What's the latest financial scheme to perform a hit and run on people who can't manage their money? It's the car title loan. The cousin to payday loans, these can be just as lethal to a family's finances.
Payday loans, often described as one of the ruinous types of lending tools on the market, now have company. In fact, the new kid on the block, car title loans, are actually proving to be even more devastating to borrowers.
Steep price to pay
Auto owners, desperate for cash, agree to some outrageous terms when they take out a car title loan. First, the borrower must give the title and a copy of his car keys to a lender in exchange for a loan. The loan amounts vary, but they can total up to half the vehicle's wholesale value. The borrower agrees to pay back the loan in one to two months. In addition to the principal, the borrowers must pay staggering triple-digit interest rates and other fees. If the payments can't be paid, the lender can take the car.
Different than payday loans
With payday loans, the most a borrower stands to lose is his paycheck, which is used as collateral. It's a costly penalty, but hardly as debilitating as the loss of a family car.
Car title lenders will argue that their loans aren't nearly as damaging as payday loans. They point out that borrowers can take out as many payday loans as they want, while most car owners can only use one or two vehicles as collateral. This lesser-of-two-evils argument may be factually true, but it doesn't lessen the crippling effect the loss of a car can have on a family.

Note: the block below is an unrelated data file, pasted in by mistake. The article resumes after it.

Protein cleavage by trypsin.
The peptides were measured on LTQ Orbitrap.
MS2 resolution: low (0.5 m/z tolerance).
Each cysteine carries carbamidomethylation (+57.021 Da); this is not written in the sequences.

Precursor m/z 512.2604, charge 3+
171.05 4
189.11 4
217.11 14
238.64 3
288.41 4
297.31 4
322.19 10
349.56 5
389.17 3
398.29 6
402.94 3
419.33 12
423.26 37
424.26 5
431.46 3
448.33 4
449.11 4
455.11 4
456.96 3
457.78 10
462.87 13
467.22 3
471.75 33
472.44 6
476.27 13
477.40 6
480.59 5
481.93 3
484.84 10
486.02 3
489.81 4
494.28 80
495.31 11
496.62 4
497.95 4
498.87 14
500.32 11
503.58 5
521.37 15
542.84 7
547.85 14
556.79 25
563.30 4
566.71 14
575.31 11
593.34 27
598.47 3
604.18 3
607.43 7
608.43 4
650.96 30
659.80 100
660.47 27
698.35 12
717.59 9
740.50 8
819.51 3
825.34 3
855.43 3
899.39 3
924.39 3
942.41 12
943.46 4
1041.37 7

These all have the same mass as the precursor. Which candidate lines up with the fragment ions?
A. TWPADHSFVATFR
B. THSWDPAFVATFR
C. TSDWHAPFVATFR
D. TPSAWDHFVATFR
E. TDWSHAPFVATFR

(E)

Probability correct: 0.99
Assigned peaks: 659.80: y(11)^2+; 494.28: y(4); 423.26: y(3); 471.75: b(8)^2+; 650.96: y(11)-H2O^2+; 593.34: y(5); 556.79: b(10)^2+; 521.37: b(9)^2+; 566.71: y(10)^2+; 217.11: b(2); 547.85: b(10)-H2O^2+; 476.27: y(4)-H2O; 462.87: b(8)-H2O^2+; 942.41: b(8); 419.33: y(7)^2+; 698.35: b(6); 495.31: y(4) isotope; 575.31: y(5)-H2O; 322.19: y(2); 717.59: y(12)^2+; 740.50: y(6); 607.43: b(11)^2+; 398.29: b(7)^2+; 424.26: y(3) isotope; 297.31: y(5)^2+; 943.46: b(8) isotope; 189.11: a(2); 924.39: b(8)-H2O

Government regulation: Mixed results
Despite heavy lobbying on the part of lenders to prevent regulation of car title loans, state governments have begun to take action. Last year, 16 states enacted tougher regulations. Eight states have initiated similar legislation this year. Most regulations include capping the interest rate, particularly when the loan is for a member of the military. Lobbyists are pouring money into the coffers of politicians to beat back the movement, but there's an even greater problem with further regulations.
Many politicians note that any movement to regulate the industry will only sanction its status as a legitimate financial entity. Even with stringent regulations, payday lenders have become widespread, and cash-desperate consumers have flocked to them. A similar result could occur in the car title loan industry.
Lost in the debate is a share of the blame for the borrowers who sign on the dotted line. Beyond the hard luck cases, a significant chunk of the population falls for these loans because they live beyond their means. As long as borrowers continue irresponsible money management, these types of shark-like lenders will always be swimming around and ready to feast on desperate prey. The best way to put the brakes on auto title lenders is to accelerate people's understanding of how to manage their money.